VAN JONES, CNN POLITICAL COMMENTATOR, FORMER OBAMA ADMINISTRATION OFFICIAL: Well, look, what the defense is trying to do is to convince us that in the middle of this whole thing, George Floyd suddenly confessed to these police officers, who he liked so much, and trusted so much, that he had taken a whole bunch of drugs.

That is highly unlikely. Just if you look at the totality of the situation, it's much more likely that he's tried to exonerate himself. "I haven't done drugs. I can't breathe. I'm trying to," he's trying to talk himself out of the situation.

But why are they doing it? They are trying to plant this doubt in the minds of the jury, that maybe what happened is that this guy had just swallowed a bunch of drugs, and that's what killed him. Therefore, all of the misconduct that you saw from the police officers doesn't matter, because that's what killed them.

And to your point earlier, this could come down literally to an article, a substantial cause, or the substantial cause, like literally, you're going to - the jury instruction is going to be fought over down that if it's the substantial cause, and you now believe that he confessed to having taken a bunch of drugs, which I think is ridiculous, then maybe the police officer walks.

If it's a cop, you're literally going to be in that kind of a conversation, trying to get to the truth of the matter.

But I thought what happened today was despicable. I thought it was despicable, to take a man, who was dying, and struggling for his life, and to try to take his words, and use those words against him, when no matter what he said, the reality is that training says you don't have your knee on his back for 9 minutes. You still can't escape the basic misconduct. But that - we're now down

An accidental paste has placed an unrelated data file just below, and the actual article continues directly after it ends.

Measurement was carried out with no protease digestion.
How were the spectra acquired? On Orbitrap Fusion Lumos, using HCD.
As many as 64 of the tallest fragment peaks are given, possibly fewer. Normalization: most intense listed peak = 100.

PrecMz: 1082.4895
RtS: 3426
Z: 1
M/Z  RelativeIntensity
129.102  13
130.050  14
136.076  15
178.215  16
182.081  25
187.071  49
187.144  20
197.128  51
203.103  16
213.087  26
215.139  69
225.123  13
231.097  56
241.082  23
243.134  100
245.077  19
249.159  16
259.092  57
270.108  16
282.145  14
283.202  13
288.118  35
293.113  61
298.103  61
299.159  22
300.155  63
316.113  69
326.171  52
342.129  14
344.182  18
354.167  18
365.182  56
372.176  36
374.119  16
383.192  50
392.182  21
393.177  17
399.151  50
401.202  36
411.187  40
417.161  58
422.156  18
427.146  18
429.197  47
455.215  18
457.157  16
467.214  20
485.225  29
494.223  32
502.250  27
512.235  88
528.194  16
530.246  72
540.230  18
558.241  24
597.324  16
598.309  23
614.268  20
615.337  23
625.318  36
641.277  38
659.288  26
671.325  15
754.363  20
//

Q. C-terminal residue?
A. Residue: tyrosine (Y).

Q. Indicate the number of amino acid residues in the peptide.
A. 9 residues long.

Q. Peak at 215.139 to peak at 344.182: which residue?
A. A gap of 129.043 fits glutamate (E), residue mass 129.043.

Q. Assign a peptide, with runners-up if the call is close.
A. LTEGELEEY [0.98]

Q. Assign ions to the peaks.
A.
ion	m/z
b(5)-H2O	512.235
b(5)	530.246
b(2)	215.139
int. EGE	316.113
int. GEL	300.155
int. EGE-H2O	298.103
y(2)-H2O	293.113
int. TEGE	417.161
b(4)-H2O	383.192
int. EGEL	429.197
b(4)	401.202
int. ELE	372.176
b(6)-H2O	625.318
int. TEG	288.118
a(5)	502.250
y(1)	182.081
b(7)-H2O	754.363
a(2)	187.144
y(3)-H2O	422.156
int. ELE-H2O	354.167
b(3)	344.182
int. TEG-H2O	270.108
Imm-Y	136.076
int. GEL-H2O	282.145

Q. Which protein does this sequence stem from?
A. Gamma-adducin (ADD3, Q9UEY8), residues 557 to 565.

to the despicable conduct on the part of this defense - of the defense, to try to take his words, you can't make them out, and twist them against him, to try to get the officer off.

CUOMO: He was--

JONES: It's literally ludicrous that he would be saying that he had just taken a bunch of drugs. It doesn't even make any sense.

CUOMO: Especially as a guy who didn't want to get arrested.

JONES: Exactly.

CUOMO: Here was the other pivotal moment in terms of what Floyd said and meant, Elliot.



NELSON: Do you remember him saying, at that point, "I can't breathe?"


NELSON: He was saying to the police officers, at that point, "I can't breathe?"


NELSON: As he was actively resisting their efforts to put him into the squad car?


NELSON: Have you ever had a person feign a physical ailment as you attempted to arrest them?



CUOMO: This has been the most effective shot, by the defense, thus far in the trial, about something that had been damning, which was, Floyd repeatedly telling the cops that he was in distress.

Did it land for you, Elliot?

WILLIAMS: Well, it did. But here's the thing. It defies common sense to say that somehow he's faking an ailment, or whatever, to avoid getting apprehended by the police, when just a few moments later, he's on video not - and let's not focus on the 9-plus minutes of the entire video.

There's a - and they go through this, in the timeline today, there's a full 4.5 minutes, after he stops verbalizing anything, after which Chauvin had - still has his knee on Floyd's neck.

So, the idea that he might have been saying "I can't breathe" prior, and that that was itself, an act of escalation, is just completely undermined, and frankly, blown out of the water, by the fact that there's nearly 5 minutes - Chris, that's longer than this segment that you, me and Van, are talking on right now, or just about the whole length of it.

It is a long time, and not even the full length of the 9.5 minutes just after he stopped making any noise. So it's yes, the defense has a number. That's their job. They have to throw a lot up, at the wall, and see what sticks. But that 4.5 minutes, where you have a lifeless body with a knee on it, completely undermines that argument.

CUOMO: That was a really good point about how you establish duration, and how the prosecution will play with that, in their closing, especially.